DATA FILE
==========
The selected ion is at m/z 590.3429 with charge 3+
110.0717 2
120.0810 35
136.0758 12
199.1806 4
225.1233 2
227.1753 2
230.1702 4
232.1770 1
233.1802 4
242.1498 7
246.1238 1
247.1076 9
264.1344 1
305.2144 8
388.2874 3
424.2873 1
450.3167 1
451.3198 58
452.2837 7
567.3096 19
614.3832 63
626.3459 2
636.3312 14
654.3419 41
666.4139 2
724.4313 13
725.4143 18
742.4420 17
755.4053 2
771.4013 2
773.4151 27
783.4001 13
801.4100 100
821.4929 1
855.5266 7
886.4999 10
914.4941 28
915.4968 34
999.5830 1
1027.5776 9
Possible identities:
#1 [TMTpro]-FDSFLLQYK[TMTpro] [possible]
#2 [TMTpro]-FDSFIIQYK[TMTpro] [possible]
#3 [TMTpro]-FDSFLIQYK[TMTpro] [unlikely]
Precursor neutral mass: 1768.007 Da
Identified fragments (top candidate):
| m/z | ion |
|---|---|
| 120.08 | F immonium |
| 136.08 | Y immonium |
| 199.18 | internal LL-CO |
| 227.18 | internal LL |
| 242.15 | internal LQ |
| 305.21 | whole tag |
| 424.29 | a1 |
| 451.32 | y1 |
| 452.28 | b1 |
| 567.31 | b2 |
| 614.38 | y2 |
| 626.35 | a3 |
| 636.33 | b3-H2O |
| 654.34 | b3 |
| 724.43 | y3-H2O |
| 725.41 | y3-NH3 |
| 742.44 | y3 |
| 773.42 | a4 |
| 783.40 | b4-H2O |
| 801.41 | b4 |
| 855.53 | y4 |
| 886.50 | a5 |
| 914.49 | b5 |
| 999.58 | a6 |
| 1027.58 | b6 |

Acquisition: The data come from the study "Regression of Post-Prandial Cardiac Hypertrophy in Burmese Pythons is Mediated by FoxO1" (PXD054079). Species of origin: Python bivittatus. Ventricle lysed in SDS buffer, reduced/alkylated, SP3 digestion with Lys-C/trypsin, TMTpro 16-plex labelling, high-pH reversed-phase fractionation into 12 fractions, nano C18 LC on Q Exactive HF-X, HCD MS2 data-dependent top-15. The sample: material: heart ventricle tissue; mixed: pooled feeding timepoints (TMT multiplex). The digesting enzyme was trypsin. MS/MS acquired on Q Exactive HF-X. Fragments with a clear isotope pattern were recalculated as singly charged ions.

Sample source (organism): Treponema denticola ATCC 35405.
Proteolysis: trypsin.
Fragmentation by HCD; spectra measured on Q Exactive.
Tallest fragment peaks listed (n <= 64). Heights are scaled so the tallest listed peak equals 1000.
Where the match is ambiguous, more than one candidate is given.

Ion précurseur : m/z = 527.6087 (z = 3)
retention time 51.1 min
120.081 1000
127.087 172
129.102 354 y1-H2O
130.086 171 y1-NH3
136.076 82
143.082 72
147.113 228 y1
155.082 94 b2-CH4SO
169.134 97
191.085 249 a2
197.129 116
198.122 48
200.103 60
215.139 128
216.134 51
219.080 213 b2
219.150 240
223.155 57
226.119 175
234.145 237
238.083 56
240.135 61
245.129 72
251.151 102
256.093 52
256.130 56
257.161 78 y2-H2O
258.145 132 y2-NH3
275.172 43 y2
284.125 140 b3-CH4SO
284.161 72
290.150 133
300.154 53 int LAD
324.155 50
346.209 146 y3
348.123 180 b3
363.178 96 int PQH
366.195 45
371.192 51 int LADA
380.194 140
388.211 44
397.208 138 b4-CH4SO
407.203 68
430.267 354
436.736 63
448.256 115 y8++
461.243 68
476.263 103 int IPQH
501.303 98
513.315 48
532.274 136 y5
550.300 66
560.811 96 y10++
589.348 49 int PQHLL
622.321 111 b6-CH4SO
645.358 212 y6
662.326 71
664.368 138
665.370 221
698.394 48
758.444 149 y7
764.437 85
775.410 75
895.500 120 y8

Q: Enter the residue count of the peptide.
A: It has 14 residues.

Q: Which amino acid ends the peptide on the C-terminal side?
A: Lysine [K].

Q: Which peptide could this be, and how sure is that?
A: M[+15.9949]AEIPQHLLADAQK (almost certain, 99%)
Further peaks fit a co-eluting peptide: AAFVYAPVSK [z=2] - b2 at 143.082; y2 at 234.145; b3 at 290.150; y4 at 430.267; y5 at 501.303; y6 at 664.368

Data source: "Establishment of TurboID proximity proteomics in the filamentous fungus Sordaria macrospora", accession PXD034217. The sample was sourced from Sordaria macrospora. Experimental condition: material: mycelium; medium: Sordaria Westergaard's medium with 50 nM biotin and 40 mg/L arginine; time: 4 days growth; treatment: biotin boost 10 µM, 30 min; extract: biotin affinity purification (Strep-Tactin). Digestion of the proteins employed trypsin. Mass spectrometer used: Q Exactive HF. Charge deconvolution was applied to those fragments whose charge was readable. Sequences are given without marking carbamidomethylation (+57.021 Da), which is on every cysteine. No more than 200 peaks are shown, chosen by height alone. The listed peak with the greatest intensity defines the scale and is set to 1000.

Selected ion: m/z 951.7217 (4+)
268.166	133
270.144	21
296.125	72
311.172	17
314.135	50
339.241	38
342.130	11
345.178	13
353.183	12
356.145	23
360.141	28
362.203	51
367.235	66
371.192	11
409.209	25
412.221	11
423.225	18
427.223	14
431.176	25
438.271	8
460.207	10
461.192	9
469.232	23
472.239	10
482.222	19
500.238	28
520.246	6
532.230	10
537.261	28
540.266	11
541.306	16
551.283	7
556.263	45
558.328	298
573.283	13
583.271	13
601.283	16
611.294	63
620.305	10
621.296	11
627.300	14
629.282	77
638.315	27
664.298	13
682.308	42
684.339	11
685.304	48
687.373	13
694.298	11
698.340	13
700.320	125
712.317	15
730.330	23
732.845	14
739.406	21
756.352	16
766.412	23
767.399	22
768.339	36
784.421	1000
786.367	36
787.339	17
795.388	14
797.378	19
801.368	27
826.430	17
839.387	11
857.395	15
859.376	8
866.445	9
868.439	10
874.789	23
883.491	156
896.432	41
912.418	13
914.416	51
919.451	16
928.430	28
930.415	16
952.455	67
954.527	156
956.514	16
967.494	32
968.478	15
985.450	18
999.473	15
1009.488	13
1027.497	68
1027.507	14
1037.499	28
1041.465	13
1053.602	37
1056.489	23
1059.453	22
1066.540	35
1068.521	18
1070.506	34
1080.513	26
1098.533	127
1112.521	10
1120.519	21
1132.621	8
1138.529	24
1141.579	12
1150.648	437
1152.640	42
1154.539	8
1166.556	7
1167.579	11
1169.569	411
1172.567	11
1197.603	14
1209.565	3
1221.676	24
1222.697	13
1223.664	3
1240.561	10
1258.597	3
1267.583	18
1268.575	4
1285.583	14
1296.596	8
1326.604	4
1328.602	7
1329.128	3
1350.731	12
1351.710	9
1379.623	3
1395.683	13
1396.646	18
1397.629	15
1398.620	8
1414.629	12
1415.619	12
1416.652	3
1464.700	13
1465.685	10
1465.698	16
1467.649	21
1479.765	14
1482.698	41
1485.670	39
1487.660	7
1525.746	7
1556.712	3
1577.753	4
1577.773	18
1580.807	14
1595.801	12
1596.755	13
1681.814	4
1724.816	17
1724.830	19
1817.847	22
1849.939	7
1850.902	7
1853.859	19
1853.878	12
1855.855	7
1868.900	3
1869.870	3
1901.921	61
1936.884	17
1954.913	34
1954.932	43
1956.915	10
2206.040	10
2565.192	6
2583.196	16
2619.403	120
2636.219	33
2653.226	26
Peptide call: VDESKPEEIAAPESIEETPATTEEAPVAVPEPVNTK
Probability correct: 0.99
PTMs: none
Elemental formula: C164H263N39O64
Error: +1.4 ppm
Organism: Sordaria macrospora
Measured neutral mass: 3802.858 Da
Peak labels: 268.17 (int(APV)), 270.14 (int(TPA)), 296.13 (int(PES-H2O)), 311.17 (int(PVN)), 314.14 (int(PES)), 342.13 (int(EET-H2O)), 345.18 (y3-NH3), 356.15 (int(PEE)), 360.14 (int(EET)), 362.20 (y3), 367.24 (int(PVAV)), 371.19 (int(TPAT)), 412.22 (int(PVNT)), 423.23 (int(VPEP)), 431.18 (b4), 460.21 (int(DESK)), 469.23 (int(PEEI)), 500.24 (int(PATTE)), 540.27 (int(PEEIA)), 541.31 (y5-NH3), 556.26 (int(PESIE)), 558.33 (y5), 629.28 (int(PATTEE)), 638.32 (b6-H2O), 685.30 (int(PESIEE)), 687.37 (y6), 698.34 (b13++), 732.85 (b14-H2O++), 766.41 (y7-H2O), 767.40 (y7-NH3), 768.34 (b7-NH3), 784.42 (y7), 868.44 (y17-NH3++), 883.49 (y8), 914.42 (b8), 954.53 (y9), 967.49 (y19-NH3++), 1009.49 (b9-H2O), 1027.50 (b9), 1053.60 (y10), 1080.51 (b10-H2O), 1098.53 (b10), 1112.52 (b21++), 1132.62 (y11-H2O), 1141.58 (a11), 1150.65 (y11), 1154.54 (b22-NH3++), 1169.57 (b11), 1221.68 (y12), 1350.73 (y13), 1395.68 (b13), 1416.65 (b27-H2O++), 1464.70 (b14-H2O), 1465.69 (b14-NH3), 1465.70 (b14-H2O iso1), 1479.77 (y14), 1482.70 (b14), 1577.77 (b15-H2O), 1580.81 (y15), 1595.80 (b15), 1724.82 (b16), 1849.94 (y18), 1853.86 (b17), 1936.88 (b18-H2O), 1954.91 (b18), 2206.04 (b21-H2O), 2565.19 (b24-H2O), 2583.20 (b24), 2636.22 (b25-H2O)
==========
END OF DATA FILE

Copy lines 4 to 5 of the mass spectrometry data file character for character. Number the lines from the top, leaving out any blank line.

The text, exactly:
136.0758 12
199.1806 4